To use a Cricut machine to make some faux-embroidery, we'll need to first make/choose our design file, then cut and weed our design, iron it on, and sew the garment together. Here's a quick little gif-torial with ALL the steps you'll need to do that I shot for Instagram - Check it out!
Making/Choosing your Design File
You've got a few options for either making or choosing a design file for your faux-embroidery project:
1. Using a program like Illustrator or Gimp to draw and export an SVG of the exact embroidery pattern that you've been dreaming of for your project. This is a great option for digitizing your hand-drawn patterns. This is the route I went with for the dress pictured above.
If you're choosing to make your own, I had the most success weeding lines that were at least .5px thick. Faux french dots were difficult to remove, but not impossible, because of their needle-head size! Not to mention, the effect from the lines are very subtle. For future projects, I would size these up a little bigger. I was really concerned with keeping the lines on this dress as thin as possible so that it looked like real embroidery, but now that I've completed the project I think I could have easily gone up a size or two in thickness while still looking authentic.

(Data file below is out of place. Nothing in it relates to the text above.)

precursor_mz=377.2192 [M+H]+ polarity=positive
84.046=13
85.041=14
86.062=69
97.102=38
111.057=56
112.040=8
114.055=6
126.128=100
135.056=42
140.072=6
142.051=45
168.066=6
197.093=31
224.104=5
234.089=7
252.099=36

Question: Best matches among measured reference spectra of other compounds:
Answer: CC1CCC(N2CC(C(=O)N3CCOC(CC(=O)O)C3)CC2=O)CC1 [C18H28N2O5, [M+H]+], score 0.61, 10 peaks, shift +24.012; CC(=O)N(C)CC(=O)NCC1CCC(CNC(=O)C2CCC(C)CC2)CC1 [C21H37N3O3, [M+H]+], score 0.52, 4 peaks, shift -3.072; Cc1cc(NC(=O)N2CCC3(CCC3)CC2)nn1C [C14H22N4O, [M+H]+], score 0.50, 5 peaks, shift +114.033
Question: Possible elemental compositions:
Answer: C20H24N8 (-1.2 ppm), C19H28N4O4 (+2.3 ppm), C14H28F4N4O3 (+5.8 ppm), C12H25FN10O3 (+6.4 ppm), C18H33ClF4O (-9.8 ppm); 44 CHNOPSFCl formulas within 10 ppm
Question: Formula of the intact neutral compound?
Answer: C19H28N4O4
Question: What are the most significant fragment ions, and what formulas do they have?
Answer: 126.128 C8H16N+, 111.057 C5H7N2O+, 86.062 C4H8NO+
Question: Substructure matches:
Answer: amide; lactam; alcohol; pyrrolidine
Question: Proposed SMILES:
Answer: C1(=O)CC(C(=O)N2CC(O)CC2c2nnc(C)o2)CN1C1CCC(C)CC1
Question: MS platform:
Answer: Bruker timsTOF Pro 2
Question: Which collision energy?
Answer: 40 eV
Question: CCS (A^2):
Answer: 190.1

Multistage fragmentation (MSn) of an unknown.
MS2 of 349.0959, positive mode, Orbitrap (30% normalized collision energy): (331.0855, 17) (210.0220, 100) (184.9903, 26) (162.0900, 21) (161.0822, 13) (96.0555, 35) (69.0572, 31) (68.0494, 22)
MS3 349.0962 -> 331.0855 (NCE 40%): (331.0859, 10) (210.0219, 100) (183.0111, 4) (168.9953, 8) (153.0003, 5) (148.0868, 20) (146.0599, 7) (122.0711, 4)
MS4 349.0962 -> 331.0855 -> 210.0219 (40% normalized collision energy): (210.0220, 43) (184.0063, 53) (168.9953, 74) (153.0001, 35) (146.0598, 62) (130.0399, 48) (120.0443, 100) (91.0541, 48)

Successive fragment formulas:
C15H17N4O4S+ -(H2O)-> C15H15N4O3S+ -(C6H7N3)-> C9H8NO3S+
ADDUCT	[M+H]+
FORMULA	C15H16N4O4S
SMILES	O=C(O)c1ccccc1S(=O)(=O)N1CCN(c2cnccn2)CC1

2. Download free SVG files, like mine here.
Cricut handles intricate designs with ease, so you don't need to worry about picking something simple. If you're looking for something that will be easier to weed for a first project, I would select a design that uses longer pieces instead of tiny ones. After learning a lot from making my first piece of faux-embroidery, I went with slightly thicker lines for the files I've prepared for you guys!